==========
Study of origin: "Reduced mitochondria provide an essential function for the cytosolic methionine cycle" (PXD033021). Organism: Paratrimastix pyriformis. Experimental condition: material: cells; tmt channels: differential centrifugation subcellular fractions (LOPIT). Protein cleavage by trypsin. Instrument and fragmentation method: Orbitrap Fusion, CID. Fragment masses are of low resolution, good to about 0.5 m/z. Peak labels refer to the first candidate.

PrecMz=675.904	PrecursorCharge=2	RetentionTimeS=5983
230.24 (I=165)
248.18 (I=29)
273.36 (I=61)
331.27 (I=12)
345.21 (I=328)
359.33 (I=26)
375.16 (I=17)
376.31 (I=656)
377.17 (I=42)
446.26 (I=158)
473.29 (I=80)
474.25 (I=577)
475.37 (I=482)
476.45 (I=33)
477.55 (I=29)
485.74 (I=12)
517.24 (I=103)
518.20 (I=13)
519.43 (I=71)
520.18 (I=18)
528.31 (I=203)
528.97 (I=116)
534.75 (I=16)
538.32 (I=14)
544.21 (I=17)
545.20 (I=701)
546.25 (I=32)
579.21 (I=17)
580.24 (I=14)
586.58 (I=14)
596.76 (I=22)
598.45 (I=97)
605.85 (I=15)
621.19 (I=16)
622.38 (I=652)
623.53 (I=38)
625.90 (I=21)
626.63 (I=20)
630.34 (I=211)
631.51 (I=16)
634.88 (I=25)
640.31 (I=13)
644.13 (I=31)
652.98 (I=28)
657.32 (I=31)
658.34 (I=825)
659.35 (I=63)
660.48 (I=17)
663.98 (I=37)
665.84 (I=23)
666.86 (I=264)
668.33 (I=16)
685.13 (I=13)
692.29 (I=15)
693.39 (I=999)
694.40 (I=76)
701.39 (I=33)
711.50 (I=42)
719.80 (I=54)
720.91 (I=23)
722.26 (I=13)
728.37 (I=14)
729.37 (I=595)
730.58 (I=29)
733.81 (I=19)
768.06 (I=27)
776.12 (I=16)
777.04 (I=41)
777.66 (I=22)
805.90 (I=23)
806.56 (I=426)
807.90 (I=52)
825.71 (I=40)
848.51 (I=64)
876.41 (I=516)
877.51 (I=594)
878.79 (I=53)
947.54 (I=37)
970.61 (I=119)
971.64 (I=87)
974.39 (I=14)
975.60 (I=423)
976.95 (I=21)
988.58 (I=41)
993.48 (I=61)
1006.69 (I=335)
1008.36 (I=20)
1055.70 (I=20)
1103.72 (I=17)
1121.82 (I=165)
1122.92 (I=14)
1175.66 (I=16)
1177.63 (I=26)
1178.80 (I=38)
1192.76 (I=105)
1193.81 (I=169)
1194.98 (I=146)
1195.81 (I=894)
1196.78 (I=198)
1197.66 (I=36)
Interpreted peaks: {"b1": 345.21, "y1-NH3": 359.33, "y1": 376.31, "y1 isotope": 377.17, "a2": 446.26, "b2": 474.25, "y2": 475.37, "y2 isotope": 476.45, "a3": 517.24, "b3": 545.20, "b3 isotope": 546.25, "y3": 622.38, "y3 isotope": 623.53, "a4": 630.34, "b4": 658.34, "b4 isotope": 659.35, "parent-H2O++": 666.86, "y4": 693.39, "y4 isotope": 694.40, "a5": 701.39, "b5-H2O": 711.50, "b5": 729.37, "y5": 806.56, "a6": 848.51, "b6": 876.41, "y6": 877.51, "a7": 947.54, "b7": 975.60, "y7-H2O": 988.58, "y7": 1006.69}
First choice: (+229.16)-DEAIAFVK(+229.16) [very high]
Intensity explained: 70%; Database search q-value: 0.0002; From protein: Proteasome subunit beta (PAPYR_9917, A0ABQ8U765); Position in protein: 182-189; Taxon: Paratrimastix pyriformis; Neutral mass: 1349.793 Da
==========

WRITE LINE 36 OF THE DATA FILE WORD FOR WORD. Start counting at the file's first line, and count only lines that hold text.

621.19 (I=16)